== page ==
1. Dear Drugs-Forum readers: We are a small non-profit that runs one of the most read drug information & addiction help websites in the world. We serve over 4 million readers per month, and have costs like all popular websites: servers, hosting, licenses and software. To protect our independence we do not run ads. We take no government funds. We run on donations which average $25. If everyone reading this would donate $5 then this fund raiser would be done in an hour. If Drugs-Forum is useful to you, take one minute to keep it online another year by donating whatever you can today. Donations are currently not sufficient to pay our bills and keep the site up. Your help is most welcome. Thank you.
    PLEASE HELP

Targeting the Human Genome–Microbiome Axis for Drug Discovery: Inspirations from Global Systems Bi

Targeting the Human Genome–Microbiome Axis for Drug Discovery: Inspirations from Global Systems Bi

  1. catseye
    Liping Zhao, Jeremy K. Nicholson, Aiping Lu, Zhengtao Wang, Huiru Tang, Elaine Holmes, Jian Shen, Xu Zhang, Jia V. Li, John C. Lindon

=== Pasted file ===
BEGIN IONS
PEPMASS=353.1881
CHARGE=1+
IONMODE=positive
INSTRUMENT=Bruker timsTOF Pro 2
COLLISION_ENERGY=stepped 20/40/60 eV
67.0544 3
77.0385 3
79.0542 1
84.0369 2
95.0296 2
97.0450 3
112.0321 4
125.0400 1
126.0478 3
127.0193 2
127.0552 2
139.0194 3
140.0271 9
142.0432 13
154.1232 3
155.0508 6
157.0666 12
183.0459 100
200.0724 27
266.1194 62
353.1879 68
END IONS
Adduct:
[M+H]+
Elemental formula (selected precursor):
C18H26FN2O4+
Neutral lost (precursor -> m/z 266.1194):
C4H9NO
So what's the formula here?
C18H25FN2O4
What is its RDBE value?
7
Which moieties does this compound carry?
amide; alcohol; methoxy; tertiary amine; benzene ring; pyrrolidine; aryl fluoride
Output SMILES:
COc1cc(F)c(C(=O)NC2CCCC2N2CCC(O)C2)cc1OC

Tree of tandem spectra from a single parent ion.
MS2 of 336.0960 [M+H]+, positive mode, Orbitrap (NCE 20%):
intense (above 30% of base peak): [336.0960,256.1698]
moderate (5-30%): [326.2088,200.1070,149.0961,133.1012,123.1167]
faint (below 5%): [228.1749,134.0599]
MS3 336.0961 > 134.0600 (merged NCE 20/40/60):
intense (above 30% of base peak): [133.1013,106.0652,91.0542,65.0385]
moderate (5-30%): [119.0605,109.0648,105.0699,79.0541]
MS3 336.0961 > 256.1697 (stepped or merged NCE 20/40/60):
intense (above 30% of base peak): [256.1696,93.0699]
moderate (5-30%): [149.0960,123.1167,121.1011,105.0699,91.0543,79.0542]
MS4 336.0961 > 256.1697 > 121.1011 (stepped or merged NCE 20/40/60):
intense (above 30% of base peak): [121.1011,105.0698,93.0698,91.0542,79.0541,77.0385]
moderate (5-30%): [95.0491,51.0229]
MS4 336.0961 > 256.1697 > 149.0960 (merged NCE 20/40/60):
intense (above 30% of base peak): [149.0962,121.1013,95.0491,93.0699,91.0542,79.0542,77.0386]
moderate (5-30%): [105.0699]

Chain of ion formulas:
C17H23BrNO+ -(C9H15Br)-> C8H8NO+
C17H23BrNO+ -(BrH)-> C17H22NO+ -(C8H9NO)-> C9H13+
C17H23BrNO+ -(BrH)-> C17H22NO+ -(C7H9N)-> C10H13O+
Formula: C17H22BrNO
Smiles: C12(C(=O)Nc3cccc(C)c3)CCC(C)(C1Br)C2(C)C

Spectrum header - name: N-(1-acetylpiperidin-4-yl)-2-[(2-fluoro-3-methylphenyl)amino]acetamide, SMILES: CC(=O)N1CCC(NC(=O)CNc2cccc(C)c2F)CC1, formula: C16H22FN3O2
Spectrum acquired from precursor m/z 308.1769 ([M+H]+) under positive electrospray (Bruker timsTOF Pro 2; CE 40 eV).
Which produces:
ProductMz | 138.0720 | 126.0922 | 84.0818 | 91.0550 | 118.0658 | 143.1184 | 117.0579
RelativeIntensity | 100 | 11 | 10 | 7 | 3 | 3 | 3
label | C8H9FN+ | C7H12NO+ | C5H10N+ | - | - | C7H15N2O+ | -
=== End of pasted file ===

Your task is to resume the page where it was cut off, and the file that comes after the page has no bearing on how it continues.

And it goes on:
Journal of Proteome Research, 2012; 11 (7)

    ABSTRACT:
    Most chronic diseases impairing current human public health involve not only the human genome but also gene−environment interactions, and in the latter case the gut microbiome is an important factor. This makes the classical single drug−receptor target drug discovery paradigm much less applicable. There is widespread and increasing international interest in understanding the properties of traditional Chinese medicines (TCMs) for their potential utilization as a source of new drugs for Western markets as emerging evidence indicates that most TCM drugs are actually targeting both the host and its symbiotic microbes.
    In this review, we explore the challenges of and opportunities for harmonizing Eastern− Western drug discovery paradigms by focusing on emergent functions at the whole body level of humans as superorganisms. This could lead to new drug candidate compounds for chronic diseases targeting receptors outside the currently accepted “druggable genome” and shed light on current high interest issues in Western medicine such as drug−drug and drug−diet−gut microbial interactions that will be crucial in the development and delivery of future therapeutic regimes optimized for the individual patient.